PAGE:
When they nabbed a kitchen warehouse space that was in an ideal location, but too large and expensive for their own use, Union Kitchen business partners Jonas Singer and Cullen Gilchrist hit upon the answer: they decided to rent out kitchen space through memberships.
“We decided that if we couldn’t use all of the space for ourselves, we would rent out a share of the space and equipment to other small businesses just like the us: small businesses that need space to produce their food, but not so much space that they need an entire commercial kitchen all to themselves,” according to Singer and Gilchrist.
Today it is a thriving, moneymaking venture that gives food-based start ups the chance to chase their dream without stumbling over items like licensing and overhead. The concept will lead to an expansion this year for the duo, and the idea has Kent County Economic Development Director Jim Waddington wondering if a similar model might be a good fit for Kent County.
Later this month, Singer will make a presentation to the Kent County FID, who have already toured Union Kitchen and are considering how their business model has application in Kent County. Ironically, it was Singer who reached out to them after reading a news article about their vision for food innovation in the first state.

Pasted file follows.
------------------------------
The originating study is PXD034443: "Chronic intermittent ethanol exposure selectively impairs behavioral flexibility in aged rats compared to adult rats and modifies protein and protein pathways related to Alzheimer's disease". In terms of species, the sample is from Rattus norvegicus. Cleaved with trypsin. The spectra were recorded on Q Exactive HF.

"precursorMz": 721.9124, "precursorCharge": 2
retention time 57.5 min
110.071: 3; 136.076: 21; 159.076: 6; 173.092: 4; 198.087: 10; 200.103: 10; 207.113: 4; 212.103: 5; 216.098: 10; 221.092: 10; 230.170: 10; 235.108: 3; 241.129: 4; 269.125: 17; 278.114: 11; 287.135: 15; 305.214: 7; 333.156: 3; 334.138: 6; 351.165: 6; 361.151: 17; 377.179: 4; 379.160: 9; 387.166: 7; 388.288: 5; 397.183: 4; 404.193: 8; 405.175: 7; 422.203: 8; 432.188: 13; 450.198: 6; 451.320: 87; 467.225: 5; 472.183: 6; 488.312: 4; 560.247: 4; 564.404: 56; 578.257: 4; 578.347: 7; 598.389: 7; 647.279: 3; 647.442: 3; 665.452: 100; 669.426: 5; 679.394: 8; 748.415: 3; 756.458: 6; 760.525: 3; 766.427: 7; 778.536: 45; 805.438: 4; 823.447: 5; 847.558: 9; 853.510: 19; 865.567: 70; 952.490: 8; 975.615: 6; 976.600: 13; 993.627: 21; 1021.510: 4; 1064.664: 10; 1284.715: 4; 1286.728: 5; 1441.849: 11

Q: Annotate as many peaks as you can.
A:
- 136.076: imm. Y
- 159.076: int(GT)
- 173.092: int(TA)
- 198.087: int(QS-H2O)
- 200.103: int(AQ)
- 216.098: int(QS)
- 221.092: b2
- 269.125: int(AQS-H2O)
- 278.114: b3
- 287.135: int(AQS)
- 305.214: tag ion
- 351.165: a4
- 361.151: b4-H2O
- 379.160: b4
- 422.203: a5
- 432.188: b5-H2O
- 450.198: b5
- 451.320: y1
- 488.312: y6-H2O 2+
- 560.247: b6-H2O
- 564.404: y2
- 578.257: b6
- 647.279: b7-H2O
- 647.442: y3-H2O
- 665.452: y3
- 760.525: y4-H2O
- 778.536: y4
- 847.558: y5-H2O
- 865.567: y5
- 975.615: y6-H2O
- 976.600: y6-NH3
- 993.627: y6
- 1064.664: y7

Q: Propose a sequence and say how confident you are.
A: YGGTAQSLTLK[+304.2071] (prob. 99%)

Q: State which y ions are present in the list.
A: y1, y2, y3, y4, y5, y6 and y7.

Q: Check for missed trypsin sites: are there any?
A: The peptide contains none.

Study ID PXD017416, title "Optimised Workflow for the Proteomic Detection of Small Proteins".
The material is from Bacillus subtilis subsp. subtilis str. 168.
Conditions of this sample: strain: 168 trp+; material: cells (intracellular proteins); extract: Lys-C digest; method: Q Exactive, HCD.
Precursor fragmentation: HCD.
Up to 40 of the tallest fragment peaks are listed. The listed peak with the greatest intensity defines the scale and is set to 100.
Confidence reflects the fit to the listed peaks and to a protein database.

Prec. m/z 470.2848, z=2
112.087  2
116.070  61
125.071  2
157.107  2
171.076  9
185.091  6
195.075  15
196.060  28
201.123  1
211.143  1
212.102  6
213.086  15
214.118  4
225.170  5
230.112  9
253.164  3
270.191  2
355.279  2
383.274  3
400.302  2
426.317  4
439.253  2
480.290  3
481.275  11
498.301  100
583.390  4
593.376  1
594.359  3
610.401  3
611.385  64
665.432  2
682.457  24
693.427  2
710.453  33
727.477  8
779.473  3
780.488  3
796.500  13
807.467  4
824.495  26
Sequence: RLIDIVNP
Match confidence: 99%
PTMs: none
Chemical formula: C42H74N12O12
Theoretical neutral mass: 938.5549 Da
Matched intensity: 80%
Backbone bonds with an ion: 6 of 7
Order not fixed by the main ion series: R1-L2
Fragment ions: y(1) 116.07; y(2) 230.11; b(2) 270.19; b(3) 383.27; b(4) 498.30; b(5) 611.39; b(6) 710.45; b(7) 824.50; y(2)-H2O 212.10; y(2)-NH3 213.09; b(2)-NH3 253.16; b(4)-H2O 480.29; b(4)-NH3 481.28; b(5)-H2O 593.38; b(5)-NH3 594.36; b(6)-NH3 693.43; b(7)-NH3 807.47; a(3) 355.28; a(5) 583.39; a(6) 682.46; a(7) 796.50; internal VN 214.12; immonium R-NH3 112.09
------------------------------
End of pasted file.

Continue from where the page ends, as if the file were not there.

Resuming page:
“It got us thinking that we might be a good fit to assist the county in that area,” said Singer, who said the duo is eager to consult with groups, regional and even further away, to share Union Kitchen’s highly successful business model —they will reportedly triple its kitchen space this year.
While Union Kitchen’s urban location does offer the density of consumers, Singer said it also presents challenges in terms of high real estate costs. “It also takes a lot more work to get attention,” he said.
Conversely, Kent County offers tremendous food resources in its agriculture and manufacturing, and Singer suggested that acquisition of capital resources is probably more affordable.
“Union Kitchen lowers the barriers to entry for food businesses in order to catalyze the growth of small business, jobs, and culture,” said Singer. “We provide space for production and opportunities for sales.”
The kitchen boasts 50 members, ranging from candy and muffins and Tai food to coffee and deli options. It’s open around the clock and members work in shifts, giving food-based start ups the chance to chase their dream without stumbling over items like licensing and overhead.